Mental Health: Doctor Can Check to See if You Have Clinical Depression
We’ve all been there at one time or another: The Black Hole, in which stress is pervasive and peace, elusive. The healthy human experience will encompass struggles and victories, anger and tenderness, bitter disappointment and exuberant laughter. We will know loss, perhaps the end of a marriage we thought would last a lifetime, or of a career from which we derived self-esteem. We may lose a cherished home, our health, daily dinners with our children.
Clinical depression, (a.k.a. Major or Unipolar Depression) can be a devastatingly lonely, confusing place. Describing his own paralyzing depression, Dick Cavett explained, “When you’ve got it, if there were a magic wand across the room that would make you happy and give you everything you want — it would be too much trouble to cross the room and pick it up.”
The desolation of depression seems insurmountable at times but there are new insights into what depressive illness is, and is not. Remember that clinical depression is a medical condition, not a bad mood or attitude problem, and medical professionals may address it in a variety of ways. The isolation of depression creates stress for the person engulfed by it, as well as loved ones who wish they could make it better. With skilled health care, compassionate friend, with the resilience of the human spirit and a tincture of time, somehow we will smile again. We will know joy.
We’ll want to try that new restaurant, or paint a room. First, the shadows part, a little light streams through, and we begin to surface. Where do you start? Some medical conditions, medications and food sensitivities can mimic depression, so schedule a check-up to reassure yourself or to address anything that needs attention.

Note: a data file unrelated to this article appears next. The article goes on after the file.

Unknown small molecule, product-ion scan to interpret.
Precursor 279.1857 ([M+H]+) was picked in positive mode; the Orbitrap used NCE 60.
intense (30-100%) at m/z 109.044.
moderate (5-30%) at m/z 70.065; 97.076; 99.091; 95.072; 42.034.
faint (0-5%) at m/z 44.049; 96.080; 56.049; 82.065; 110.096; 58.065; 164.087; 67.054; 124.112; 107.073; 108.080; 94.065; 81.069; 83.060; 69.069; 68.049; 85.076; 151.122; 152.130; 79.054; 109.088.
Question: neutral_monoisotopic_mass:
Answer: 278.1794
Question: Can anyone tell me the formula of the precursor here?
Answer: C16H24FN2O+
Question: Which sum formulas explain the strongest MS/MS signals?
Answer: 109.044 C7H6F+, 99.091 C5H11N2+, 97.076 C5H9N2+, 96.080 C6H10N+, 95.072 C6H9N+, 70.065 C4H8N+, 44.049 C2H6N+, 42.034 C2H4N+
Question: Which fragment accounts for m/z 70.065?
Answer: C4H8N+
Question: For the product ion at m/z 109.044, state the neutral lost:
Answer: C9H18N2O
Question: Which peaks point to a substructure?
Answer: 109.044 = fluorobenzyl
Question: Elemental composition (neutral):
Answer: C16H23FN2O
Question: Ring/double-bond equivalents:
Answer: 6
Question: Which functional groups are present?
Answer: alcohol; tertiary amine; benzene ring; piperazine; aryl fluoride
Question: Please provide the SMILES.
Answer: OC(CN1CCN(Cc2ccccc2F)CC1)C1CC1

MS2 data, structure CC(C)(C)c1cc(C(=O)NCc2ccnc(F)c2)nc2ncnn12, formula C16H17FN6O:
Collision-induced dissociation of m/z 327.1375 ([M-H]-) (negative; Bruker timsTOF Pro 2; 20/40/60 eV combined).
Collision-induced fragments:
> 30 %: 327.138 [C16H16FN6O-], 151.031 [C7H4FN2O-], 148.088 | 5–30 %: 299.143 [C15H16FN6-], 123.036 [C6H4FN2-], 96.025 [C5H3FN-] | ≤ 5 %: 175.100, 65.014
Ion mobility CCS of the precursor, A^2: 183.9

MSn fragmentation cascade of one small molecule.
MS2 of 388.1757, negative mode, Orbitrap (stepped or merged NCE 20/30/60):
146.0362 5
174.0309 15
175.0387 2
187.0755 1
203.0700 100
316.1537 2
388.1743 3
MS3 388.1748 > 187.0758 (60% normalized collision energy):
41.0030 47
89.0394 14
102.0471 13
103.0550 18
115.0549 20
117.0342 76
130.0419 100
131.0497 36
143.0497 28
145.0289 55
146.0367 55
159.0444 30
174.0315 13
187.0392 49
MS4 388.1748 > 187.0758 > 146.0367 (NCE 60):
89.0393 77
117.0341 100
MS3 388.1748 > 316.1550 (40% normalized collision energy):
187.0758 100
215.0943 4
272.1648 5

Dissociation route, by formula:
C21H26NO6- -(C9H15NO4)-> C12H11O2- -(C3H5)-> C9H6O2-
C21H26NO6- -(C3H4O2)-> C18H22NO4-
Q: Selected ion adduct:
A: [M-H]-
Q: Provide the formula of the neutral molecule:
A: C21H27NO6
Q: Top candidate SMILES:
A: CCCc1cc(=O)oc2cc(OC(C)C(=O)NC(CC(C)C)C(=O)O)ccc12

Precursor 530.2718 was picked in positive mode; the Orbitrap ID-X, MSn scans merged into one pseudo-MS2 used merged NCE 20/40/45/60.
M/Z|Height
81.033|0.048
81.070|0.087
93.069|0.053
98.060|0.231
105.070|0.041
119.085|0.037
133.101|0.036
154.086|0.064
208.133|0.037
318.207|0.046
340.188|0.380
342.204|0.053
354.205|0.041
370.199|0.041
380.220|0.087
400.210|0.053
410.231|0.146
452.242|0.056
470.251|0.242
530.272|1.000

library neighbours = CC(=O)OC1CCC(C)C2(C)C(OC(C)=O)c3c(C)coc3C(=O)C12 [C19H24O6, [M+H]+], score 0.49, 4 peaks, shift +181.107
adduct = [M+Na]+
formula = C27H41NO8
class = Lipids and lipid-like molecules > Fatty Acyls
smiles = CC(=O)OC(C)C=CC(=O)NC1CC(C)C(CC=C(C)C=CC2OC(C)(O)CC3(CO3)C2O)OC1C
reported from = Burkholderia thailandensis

If you are one of millions living with depression, it is essential to establish a comforting, ongoing relationship with a mental health professional you like and trust. Together you can determine how best to proceed. Antidepressant medication is not appropriate for everyone but in some cases, a physician may prescribe one short-term to be monitored closely.
There are many new insights into genetic and biochemical factors, including sugar and other food sensitivities that impact depression. Many find tremendous benefit from healthy nutrition, creative expression, mindful breathing, bodywork, time with friends, meditation, relaxation tapes and moderate daily exercise, (remember endorphins?).
Simple soothers to chase the blues
1. Take a brisk walk, varying your route and find things that make you laugh along the way.
2. Take a course: Try Tai Chi, cooking, bridge, watercolors or dance.
3. Get a free makeover in a department store.
4. Tense day? Pop in some oldies and sing really loud!Rent a movie you’d never normally pick.
5. Adopt a pet.
6. Plan a trip.
7. Schedule a massage, reflexology, reiki or change your hair.
Always err on the side of caution: If danger of hurting oneself is ever a concern, get to an emergency room immediately for support. While gloomy feelings are not uncommon following separation or divorce, thoughts of injury should be addressed professionally and promptly. There’s just too much to life out there to live to ever, ever risk injury. As the adage goes, “Never give up an hour before the miracle.”